Miocene carbonate reservoirs form frequent exploration targets in basins such as North Lombok and Central Luconia, Sarawak. One of the key risks associated with these traps is that of mechanical seal failure, whereby pore pressure at the crest of the structure exceeds the fracture strength of the seal. Therefore, quantifiying this risk pre-drill can help prevent the drilling of dry holes in Luconia, Sarawak.

Predicting pore pressure in these basins is hampered by the frontier nature of much of the drilling i.e. little well calibration and poor/limited seismic and/or log data. Moreover, carbonates in general do not have a porosity/effective stress relationship which enables traditional pressure prediction techniques to be used. Therefore, in order to provide accurate pore pressure for use in estimation of breach risk, we propose a two step method that relies on simple loading and required only the use of chrono-stratigraphic markers derived from seismic.

Step 1 uses rates of sedimentation and stratigraphic ages to determine theoretical shale pressure profiles. In thick shale sequences, where disequilibrium compaction is the mechanism for generating overpressure, pore pressure builds parallel to the loading or evolving overburden. If loading rates are high, then these profiles start at depths less than 1.0km. Therefore, using this approach allows us to produce a model for shale pressure in these basins. Thick sand-rich sequences are likely to have lower reservoir (and shale) pressures.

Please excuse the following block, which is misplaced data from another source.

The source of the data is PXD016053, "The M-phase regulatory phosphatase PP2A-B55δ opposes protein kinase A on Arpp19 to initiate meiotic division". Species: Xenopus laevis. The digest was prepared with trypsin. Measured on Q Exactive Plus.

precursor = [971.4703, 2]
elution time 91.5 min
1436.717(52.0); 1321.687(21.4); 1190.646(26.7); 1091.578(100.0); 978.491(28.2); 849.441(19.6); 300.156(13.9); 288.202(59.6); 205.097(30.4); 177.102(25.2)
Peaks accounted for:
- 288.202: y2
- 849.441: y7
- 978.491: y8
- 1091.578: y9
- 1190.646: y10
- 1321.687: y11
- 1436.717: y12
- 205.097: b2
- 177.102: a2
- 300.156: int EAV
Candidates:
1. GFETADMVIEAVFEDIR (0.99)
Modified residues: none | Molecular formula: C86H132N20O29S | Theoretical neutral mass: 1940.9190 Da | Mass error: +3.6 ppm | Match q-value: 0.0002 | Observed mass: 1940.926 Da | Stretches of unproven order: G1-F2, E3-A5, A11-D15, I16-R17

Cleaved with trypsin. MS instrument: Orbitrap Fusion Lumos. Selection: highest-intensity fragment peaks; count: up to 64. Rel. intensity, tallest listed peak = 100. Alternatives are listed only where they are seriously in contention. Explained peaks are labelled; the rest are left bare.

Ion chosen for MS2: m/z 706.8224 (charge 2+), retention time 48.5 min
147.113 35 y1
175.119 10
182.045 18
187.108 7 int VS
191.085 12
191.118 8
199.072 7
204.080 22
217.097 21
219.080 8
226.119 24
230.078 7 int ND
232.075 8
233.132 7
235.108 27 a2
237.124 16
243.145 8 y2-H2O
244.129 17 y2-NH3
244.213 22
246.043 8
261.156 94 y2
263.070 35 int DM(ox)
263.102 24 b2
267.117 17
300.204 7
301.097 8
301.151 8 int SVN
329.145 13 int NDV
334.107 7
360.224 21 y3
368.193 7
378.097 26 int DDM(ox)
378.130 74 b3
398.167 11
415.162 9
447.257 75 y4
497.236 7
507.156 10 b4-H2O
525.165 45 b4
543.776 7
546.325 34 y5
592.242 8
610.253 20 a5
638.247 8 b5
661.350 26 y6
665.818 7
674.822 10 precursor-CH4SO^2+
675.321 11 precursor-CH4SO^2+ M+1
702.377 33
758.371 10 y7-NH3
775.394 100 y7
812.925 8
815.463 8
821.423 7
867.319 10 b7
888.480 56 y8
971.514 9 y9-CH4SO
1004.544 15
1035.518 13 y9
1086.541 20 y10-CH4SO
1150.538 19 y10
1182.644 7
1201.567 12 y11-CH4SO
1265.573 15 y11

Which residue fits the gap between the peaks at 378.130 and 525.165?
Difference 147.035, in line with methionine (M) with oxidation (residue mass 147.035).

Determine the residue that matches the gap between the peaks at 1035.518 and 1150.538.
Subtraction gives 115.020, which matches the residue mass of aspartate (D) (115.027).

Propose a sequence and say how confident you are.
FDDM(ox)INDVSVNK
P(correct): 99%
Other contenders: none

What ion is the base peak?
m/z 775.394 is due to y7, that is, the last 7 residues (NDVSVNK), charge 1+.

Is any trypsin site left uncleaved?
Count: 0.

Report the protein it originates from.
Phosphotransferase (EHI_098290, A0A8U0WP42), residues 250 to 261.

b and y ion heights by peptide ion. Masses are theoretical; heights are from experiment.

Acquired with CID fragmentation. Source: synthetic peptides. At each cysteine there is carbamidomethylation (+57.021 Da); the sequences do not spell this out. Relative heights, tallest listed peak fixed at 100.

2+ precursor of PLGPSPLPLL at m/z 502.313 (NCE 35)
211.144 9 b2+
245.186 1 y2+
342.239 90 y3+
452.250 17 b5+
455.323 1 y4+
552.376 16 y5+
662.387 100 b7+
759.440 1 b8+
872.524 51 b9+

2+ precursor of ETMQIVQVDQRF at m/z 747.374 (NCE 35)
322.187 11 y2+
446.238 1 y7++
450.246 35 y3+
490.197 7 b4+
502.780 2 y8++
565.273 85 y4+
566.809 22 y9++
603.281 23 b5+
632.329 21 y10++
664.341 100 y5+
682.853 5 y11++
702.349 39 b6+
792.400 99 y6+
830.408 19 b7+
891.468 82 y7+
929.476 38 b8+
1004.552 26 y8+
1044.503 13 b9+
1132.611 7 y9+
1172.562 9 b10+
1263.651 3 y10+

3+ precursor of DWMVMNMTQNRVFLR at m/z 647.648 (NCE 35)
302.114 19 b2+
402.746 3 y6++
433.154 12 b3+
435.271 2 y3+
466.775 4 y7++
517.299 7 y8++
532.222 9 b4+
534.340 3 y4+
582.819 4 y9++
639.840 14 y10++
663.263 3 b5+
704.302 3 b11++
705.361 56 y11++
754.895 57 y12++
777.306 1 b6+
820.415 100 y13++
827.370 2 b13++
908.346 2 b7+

As these pinnacle reef targets are steeply inclined by up to 1km of relief, the differential overpressure in the shales between the crest of any structure and the down-dip spill point can be significant. This difference in overpressure is transferred to the carbonate reservoir such that crestal pressure at the reservoir/seal interface can be elevated in excess of the surrounding shale pressure. This process is termed lateral transfer. Thus, step 2 is to determine this additional presssure at the crest and add this to the shale pressure as calculated in step 1.

 Using this simple workflow, a kick taken in Central Luconia well A drilled by SapuraKencana Energy Inc. is matched in the post-drill analysis. Moreover, the risk of mechanical seal failure can be more accurately addressed. This will help to prevent the risk of drilling dry holes in the future. Where sufficient seal capacity is demonstrated, hydrocarbon column lengths can be calculated.

*Ikon Science (M) Sdn. Bhd., Malaysia
**SapuraKencana Energy, Inc., Malaysia
***Ikon Science, Durham, UK
****Swarbrick GeoPressure Consultants, UK